Tag Archives: Neil Irish

The Marriage of Figaro

reviewed at the Snape Maltings Concert Hall on 12 April

Artifice or reality? Do we laugh at or with the characters and situations? Da Ponte’s libretto lulls us into one form of enjoyment; Mozart’s music draws us onto a different level. Blanche McIntyre’s production corkscrews us from the one to the other almost seamlessly.

Conductor Christopher Stark takes us through the overture while we watch 21st century performers gathering, assuming costumes, getting in the way of the stage-hands. Designer Neil Irish plays this in front of his turqouise-shaded setting, as flexible as an oriental screen. An armchair and a strong-box materialise. This is the convenient space the Count Almaviva has found for his valet and his bride.

Ross Ramgobin is a dark-voiced Figaro, almost virulent in his reaction to Dawid Kimberg’s designs on Rachel Redmond’s well-sung and acted Susanna, and making us believe his heartbreak and agony in “Aprite un po’ quegli occhi”.

Not helped by an unbecoming wig and matronly wrapper, Nadine Benjamin is a stately Countess; you feel from the first notes of “Porgi amor” that this Rosina has had all the life-bubbles squeezed out of her in just two years. Gaynor Keeble’s Marcellina has vitality and malice in equal measure.

The smaller character parts are also well taken. John-Colyn Gyeantey’s Don Basilio and Omar Ebrahim’s Dr Bartolo makes the most of their interjections, though Ebrahim’s “La vendetta” rather muted its patter climax.Abigail Kelly did well by Barberina’s fourth act cavatina “L’ho perduta”

Replacing an indisposed Katherine Aitken, Emma Watkinson’s Cherubino has all the gawkiness of the adolescent boy coping with an onslaught of dangerous desires. Both “Non so più” and “Voi che sapete” flow naturally and the horseplay during “Non più andrai” suggests that military life might well offer compensations.

This production uses the Jeremy Sams version of the libretto, which sits easily with the notation and has an air of 18th century style about it. A row of footlights suggest that we’re watching at one remove. But our ears tell us differently.

Four and a half-star rating.

The Marriage of Figaro is also at the Snape Maltings on 13 April and at the Cambridge Arts Theatre on 17, 20 and 21 April as part of the ETO 2018 Spring tour.

 

 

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Filed under Music Music theatre & opera, Reviews 2018

The Who’s Tommy
reviewed in Ipswich on 6 April

Ramps on the Moon is a six-year regional theatre project dedicated to integrating disabled performers and audiences with mainstream-calibre productions. Ipswich’s New Wolsey Theatre and its strategic partner Graeae have spearheaded the initiative. The Who’s Tommy is an object lesson in how this can be achieved.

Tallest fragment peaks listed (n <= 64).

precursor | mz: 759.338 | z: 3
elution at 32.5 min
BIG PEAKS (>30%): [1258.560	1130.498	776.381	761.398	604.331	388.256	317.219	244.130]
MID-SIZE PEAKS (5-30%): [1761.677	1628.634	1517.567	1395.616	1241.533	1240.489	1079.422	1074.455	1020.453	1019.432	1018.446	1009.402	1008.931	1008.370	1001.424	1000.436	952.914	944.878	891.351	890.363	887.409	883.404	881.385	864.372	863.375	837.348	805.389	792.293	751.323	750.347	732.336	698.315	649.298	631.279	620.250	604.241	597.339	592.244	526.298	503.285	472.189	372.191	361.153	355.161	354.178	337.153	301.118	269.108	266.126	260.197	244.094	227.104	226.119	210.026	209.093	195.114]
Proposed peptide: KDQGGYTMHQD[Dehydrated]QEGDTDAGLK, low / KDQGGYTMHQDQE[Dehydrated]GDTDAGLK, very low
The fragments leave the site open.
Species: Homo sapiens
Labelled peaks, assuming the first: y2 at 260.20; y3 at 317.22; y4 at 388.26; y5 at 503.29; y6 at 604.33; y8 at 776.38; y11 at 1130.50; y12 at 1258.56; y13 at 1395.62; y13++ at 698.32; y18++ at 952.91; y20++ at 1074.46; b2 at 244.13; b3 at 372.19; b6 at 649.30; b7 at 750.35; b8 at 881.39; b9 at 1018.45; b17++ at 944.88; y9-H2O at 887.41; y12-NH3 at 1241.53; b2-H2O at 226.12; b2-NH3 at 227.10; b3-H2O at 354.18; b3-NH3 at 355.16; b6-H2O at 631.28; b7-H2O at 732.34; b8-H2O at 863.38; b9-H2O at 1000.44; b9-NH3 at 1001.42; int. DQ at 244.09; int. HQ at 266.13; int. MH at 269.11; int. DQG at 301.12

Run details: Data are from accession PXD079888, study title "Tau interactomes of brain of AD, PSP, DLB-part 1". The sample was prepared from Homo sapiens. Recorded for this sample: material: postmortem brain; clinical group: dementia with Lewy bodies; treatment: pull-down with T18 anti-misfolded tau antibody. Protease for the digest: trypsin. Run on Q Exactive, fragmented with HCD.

A cast of 22 performers take all the roles, sing, whirl through Mark Smith’s choreography and play the almost through-composed instrumental score under the direction of Robert Hyman. Director Kerry Michael makes good use of Neil Irish’s flexible metallic set and lighting designer Arnim Friess makes the projections, floor light patterns and spotlightng of key incidents as much an important part of the staging as the action itself.

Central to the story is Tommy himself (William Grint) who is voiced by Matthew Jacobs-Morgan and Julian Capolei. Born after the reported death in action (the story begins in 1941) of Captin Walke (Max Runham), he encounters his father first in a traumatic confrontation between his mother Nora and new stepfather Frank (Alim Jayda). Apparently deaf, dumb and blind he is easy prey for playground bully Cousin Henry (Lukas Aleamder) and thoroughly nasty wheeler-dealer Uncle Ernie (Garry Robson). The unpleasant nuances of the latter’s “Fiddling” are cleverly conveyed.

Within Tommy’s mind, his lost father becomes guide and leader – almost as though they were 20th century eqivilents of Hamlet and his father’s mentoring ghost. Nora’s dilemmas are well mimed by Donna Mullings and sung by Shekinah McFarlane. Sign language, mime and movemen throughout are clarified by projected surtitles, which make following the nuances of the story much easier for all audience members.

Almost on Tommy’s wavelength is wheelchair-bound vicar’s daughter Sally (Amy Trigg), though her over-proective parents (Stacey Ghent and Anthony Snowden) precipitate her ultimate disillusion. Peter Straker is a true scene-stealer as the Acid Queen, a gypsy with much more than fortune-telling up her sleeve, bringing the house down with both her numbers, the second one added for this production.

Four and a half-star rating.

The Who’s Tommy continues at the New Wolsey Theate, Ipswich until 15 April with matinées on 12 and 15 April. It then tours nationally until 1 July, including the Nottingham Playhouse between 19 and 29 April.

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